Getting Under the Hood of Company Valuations in M&A
Dr. Carsten Lehmann, Managing Director at IMAP Germany shares valuable insights into the key factors affecting company valuations in M&A, using the IT & Software sector as an example. Looking at the many different company segments in the digital industry, he outlines the criteria directly influencing M&A multiples, including sustainability, growth rates and the business model, and examines the increasing importance of conveying the right equity story.
“What can be digitized will be digitized!” – Products and services based on digital technologies increasingly determine the way we communicate and work. The entire industry has experienced an enormous upturn in recent years and is – compared to many sectors of the “old economy” – expected to see strong, above-average growth in the foreseeable future. This is reflected in company valuations that we observe both on the stock market and in M&A transactions. Many of the most valuable companies in the world are “digital companies” (Apple, Amazon, Microsoft, Alphabet, etc.) and their total share value has also risen significantly in relation to turnover and reported earnings.
What makes a company particularly successful? What are the key factors for high valuations? What criteria can be used to distinguish between companies valued higher or lower than others? These questions are just as relevant beyond the IT and software industry – both for investors and for shareholders of companies who are dealing with strategic issues such as raising equity or selling their company.
Valuation of Listed IT & Software Companies
There are numerous ways to segment companies in the digital industry. At IMAP Germany, we have opted for a segmentation that considers main differences in terms of business model, type of service or product, value chain position, and company size:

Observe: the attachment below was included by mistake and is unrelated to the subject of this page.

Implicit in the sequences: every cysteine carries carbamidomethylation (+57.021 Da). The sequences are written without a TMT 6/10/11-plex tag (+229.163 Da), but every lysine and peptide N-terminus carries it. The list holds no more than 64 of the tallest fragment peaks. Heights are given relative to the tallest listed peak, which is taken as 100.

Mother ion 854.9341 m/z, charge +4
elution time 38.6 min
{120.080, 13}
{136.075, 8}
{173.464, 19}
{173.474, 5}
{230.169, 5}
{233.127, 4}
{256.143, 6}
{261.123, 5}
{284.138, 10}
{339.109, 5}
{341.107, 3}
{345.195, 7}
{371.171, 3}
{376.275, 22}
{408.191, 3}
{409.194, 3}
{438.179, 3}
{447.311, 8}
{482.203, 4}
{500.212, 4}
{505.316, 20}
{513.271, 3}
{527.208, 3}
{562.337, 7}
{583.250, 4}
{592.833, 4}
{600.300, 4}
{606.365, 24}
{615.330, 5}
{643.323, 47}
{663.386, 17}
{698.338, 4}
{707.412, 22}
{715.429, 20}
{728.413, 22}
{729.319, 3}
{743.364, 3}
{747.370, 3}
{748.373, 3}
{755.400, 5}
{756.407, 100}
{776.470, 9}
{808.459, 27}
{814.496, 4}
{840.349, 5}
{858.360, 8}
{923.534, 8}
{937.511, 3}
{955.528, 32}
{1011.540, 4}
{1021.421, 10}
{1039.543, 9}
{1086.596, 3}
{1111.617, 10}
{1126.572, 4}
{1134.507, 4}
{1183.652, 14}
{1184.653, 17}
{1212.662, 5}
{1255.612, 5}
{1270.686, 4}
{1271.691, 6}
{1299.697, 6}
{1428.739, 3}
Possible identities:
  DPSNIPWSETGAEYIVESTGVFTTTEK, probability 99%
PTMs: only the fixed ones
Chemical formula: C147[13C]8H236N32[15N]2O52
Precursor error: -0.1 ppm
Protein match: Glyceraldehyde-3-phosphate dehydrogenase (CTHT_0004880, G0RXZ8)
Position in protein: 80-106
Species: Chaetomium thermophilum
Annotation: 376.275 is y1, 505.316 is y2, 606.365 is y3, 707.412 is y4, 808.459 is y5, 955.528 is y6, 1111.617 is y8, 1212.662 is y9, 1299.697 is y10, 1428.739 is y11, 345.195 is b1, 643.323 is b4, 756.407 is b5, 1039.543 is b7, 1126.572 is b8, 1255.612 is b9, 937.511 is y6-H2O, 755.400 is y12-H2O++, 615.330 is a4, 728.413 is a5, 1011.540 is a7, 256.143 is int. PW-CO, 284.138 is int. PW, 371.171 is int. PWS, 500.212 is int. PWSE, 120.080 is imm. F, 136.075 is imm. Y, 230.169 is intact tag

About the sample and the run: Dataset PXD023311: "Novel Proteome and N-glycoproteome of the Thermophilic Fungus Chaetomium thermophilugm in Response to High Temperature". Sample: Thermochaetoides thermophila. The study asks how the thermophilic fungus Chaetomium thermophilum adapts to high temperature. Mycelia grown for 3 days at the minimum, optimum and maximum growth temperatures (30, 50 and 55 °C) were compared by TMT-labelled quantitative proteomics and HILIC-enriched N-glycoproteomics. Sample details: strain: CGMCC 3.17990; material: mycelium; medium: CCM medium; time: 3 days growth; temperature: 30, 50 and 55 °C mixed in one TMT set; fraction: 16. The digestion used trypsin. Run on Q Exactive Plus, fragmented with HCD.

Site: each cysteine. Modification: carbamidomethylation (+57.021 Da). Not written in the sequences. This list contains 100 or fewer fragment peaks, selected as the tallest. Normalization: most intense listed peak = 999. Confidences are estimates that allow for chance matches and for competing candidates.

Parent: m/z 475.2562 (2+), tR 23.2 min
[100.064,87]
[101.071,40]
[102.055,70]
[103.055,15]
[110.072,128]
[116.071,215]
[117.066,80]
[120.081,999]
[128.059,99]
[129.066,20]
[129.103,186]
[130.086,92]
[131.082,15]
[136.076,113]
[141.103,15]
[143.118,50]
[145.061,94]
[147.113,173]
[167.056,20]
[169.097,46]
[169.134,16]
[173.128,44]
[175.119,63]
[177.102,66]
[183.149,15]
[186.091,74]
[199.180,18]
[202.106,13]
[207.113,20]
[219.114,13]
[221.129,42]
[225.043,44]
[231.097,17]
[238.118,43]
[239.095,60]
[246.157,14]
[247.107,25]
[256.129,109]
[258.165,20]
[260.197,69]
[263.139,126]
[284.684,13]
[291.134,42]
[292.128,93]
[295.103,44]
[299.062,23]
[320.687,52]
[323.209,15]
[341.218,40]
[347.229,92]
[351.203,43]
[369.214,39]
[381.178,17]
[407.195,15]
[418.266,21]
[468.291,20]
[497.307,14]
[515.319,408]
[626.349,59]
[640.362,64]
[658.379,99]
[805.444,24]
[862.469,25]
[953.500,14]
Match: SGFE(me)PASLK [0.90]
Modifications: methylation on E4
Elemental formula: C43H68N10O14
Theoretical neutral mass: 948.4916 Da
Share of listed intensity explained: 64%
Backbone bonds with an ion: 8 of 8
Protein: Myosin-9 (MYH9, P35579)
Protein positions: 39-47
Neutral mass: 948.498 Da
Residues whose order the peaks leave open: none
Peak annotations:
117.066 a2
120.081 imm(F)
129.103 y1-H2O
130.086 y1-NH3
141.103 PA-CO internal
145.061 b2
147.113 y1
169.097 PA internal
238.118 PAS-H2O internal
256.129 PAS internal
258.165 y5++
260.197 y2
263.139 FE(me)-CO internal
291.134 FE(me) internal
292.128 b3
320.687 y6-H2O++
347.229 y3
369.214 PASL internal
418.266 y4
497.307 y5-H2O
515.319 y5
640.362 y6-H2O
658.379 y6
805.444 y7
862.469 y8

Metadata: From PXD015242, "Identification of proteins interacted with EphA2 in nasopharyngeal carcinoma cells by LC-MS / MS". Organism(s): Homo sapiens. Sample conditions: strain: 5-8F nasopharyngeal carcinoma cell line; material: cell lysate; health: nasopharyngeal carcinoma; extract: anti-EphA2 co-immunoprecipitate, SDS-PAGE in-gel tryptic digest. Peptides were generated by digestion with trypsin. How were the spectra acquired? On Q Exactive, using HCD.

– Infrastructure and Cloud: Providers of hardware, software and/or services that operate IT networks and cloud infrastructures (e.g., Cisco, Citrix, VMware)
– Software as a Service (SaaS): Companies that sell software by means of a subscription model (e.g., Adobe, Dropbox, Zendesk)
– Application Software: Application software vendors, regardless of business model (e.g., Microsoft, SAP, Oracle)
– Software Development: Companies that develop application software on behalf of third parties and sometimes also provide their own technologies (e.g., Accenture, Cognizant, Infosys)
– IT-Service: IT service providers, e.g., consulting, implementation, managed services, and IT outsourcing (e.g., Atos, DXC, Cancom)
– Conglomerates: A selection of very large software and IT companies with a broader product range and a market capitalization greater than $100 billion (e.g., Microsoft, Alphabet, IBM)
Certainly, these six groups overlap to some extent and there are many other and more detailed ways to segment companies in the industry. For example, within the Application Software group, we could differentiate companies that have specialized in individual “verticals”, i.e., user industries, such as Healthcare, Financial Services, or the Construction industry. Nevertheless, even this rough segmentation shows significant differences in multiples as illustrated by the diagram below that shows median EV/sales and EV/EBITDA multiples in each of our digital technology segments for the years 2020 – 2022e.
We see three main criteria through which we can try to explain these differences:
Criterion 1: Sustainability and Strength of Cash Flows – the Role of the Business Model and Quality